The Canadian income tax landscape changed when the Harper government's finance minister decided to try and prove how wonderful the Conservatives were by implementing a new set of tax credits. (You'll notice your income taxes went UP).
In any case, accountants at this time of year become a little frazzled and it didn't help that a whole new, and not so easy to understand, tax rules came into play.
Now accountants are generally pretty staid about these things. Yes, changes mean extra work and a lot of study, but they do it because it's a part of the job. They tend NOT to comment on the mechanics of a tax regulation as long as it makes sense and they can do their best for their clients.
I know this for a fact. I live with one.
Each year a publication is written to give the nitty-gritty on preparing income tax returns. It's a massive thing and, this year it is 1,509 pages of small print on bible-style paper. Amazingly enough, this consummate guide to income tax preparation is called Preparing Your Income Tax Returns® published by CCH Canadian Limited and edited by Michael G. Mallin, MA, JD. If you are suffering from insomnia you should try reading this book. It's dry, straightforward and just plain difficult. But it's got everything you need to know about income tax in Canada.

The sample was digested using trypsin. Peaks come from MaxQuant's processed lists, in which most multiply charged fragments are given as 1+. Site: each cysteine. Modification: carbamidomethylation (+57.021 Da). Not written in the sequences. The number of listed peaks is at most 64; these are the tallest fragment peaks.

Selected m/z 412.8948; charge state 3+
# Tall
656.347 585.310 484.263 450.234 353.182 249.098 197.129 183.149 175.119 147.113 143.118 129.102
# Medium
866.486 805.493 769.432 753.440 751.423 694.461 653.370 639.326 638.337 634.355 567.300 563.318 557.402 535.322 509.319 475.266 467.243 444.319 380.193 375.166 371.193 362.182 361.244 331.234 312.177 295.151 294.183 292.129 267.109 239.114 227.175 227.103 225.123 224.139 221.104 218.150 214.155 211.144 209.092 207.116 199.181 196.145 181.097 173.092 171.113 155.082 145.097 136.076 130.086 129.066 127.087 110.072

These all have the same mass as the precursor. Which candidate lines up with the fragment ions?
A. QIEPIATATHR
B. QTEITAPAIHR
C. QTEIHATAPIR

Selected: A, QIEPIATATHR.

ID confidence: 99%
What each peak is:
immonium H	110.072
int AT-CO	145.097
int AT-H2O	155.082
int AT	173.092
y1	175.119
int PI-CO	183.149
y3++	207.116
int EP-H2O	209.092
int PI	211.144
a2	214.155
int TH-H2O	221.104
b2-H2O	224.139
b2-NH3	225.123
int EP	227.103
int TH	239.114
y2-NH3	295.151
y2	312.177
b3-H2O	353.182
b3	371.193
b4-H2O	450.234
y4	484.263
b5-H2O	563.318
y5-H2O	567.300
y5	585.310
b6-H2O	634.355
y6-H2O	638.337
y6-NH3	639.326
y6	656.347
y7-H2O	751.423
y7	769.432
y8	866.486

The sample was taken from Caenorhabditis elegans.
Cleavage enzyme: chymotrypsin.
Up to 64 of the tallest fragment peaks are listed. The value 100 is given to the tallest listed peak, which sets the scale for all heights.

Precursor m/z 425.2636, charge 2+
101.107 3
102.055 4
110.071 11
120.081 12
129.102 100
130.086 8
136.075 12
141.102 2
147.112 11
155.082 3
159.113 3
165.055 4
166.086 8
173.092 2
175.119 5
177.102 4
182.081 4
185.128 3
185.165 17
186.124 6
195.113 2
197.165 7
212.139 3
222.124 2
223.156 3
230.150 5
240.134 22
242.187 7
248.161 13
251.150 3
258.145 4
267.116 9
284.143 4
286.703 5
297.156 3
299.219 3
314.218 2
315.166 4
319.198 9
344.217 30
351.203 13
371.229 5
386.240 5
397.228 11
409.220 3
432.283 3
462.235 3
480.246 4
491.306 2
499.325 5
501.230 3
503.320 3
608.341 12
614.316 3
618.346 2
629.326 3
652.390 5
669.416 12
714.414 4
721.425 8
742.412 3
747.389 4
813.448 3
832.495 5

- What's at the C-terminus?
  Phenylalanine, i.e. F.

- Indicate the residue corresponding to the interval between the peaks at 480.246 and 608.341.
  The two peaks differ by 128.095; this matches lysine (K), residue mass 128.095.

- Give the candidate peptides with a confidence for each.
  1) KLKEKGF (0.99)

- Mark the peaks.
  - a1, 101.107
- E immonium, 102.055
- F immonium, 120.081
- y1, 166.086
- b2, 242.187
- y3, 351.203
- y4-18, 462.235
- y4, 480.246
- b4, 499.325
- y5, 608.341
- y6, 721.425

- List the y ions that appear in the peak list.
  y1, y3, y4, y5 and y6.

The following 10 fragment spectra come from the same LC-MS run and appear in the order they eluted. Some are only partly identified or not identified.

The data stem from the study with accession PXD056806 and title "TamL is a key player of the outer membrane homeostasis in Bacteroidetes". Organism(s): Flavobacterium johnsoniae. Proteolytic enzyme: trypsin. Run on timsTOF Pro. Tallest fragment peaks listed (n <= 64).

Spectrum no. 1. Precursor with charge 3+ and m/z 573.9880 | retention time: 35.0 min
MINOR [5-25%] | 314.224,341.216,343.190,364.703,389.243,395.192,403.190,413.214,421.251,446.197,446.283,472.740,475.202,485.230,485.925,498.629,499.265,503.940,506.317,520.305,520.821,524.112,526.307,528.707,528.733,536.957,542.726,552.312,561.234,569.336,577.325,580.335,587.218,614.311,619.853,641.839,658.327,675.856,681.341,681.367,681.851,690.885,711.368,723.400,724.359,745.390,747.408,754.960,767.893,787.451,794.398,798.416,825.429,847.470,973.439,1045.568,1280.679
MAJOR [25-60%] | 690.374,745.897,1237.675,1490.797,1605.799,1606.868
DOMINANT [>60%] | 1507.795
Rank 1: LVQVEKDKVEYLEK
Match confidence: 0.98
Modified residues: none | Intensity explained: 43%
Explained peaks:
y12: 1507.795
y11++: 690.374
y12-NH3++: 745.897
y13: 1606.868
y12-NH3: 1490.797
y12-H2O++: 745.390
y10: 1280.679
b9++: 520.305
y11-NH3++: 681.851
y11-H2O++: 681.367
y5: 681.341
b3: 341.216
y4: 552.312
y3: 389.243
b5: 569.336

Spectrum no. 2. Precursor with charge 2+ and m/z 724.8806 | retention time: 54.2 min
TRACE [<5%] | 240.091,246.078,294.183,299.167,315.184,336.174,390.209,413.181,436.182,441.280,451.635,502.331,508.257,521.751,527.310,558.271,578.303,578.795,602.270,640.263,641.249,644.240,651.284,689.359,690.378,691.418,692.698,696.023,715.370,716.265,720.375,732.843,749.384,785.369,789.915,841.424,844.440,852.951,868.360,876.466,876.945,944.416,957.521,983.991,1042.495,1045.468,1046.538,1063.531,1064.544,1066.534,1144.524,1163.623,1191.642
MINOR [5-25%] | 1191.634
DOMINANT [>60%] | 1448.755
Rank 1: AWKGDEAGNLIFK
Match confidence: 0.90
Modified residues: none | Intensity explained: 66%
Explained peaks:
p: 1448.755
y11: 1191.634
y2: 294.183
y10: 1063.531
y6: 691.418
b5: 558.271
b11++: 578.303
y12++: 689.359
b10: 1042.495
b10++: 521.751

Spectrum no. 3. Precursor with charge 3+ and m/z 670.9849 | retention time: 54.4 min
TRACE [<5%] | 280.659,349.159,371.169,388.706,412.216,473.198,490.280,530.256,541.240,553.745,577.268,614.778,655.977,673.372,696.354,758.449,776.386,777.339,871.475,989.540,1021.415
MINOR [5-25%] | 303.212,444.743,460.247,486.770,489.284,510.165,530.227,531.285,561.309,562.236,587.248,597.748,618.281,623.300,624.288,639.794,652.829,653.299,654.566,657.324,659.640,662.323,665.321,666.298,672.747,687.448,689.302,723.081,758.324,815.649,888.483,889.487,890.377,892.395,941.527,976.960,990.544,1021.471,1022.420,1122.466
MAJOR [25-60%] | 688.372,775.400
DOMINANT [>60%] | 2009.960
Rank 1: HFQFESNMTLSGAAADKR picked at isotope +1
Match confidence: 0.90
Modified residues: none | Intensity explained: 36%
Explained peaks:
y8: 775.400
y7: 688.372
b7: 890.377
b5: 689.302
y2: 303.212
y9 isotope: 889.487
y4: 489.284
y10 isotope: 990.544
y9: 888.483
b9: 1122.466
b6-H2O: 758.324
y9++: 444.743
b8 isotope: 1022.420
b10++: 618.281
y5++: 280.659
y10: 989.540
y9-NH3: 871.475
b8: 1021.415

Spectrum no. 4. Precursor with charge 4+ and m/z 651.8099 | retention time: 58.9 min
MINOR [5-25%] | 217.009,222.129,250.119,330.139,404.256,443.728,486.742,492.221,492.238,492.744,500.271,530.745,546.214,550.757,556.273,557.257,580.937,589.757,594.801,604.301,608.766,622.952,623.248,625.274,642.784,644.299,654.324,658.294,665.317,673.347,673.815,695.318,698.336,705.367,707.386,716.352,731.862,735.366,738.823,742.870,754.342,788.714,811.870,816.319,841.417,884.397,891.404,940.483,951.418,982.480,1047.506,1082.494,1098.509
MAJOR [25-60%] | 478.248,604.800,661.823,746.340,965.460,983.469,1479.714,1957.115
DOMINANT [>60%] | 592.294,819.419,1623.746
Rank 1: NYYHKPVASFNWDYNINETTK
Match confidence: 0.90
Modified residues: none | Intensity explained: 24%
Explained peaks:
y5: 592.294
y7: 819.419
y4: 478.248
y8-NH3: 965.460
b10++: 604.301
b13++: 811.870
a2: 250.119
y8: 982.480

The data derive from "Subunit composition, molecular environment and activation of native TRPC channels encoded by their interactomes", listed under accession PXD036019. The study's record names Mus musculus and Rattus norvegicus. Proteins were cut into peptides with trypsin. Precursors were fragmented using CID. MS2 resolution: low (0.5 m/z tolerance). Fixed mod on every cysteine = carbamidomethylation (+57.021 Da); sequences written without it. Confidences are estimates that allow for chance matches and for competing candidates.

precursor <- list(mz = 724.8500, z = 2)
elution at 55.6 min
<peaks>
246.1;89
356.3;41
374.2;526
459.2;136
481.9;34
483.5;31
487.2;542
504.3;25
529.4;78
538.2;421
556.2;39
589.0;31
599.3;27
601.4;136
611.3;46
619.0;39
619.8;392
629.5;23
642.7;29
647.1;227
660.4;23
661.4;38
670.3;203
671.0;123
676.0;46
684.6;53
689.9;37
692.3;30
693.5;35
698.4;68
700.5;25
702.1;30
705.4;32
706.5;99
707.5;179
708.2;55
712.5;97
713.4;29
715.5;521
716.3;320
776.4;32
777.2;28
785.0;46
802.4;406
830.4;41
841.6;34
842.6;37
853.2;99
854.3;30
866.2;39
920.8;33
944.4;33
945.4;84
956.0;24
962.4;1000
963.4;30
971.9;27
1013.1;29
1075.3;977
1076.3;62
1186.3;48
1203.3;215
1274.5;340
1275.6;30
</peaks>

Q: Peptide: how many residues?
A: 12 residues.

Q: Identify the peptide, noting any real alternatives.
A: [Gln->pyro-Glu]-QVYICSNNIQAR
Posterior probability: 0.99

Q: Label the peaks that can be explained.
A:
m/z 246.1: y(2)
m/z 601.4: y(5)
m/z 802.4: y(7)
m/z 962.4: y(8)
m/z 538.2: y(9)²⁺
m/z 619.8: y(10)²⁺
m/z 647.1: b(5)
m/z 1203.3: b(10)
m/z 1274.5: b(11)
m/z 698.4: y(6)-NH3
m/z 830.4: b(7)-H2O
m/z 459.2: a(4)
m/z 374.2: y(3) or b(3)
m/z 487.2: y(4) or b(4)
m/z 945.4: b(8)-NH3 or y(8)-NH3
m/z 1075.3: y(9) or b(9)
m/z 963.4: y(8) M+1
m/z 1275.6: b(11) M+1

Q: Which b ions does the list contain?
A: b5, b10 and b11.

I know, you're thinking accountants would love it, being humourless, etc. And, they would never criticize the law around taxes themselves. Nor would they, in such a publication, point out something totally ludicrous.
Wrong. On page 765: (emphasis mine)
For 2006, and later years, a new "textbook" amount is added to the education amounts above. The textbook amount is $65 per month for each month in the year for which you were entitled to the $400 full-time student amount above, and $20 per month for each month in the year you were entitled to the $120 part-time student amount above. The quick-witted will observe that the same result would have been achieved if the $400 and $120 education amounts had been increased to $465 and $140, and a fair amount of ink saved in the process. It would appear political advisors felt that a new credit would sound better to the public than an increase in the old credit. Probably this is true, if depressing.That is a comment on Flaherty's methods from the most respected tax preparation publications in the country.
Did I once say "smoke and mirrors"? Now the accountants are saying it.
Stuff that in your pocket protector, Flaherty.
Credit: Technically speaking, this should have been Cheryl's post. She, of course, discovered the pertinent paragraph. I would have no reason to actually look at a tax publication. However, during tax season she has an aversion to keyboards for any purpose outside work. Booze helps.
Update by Cheryl: LOTS of booze!!!!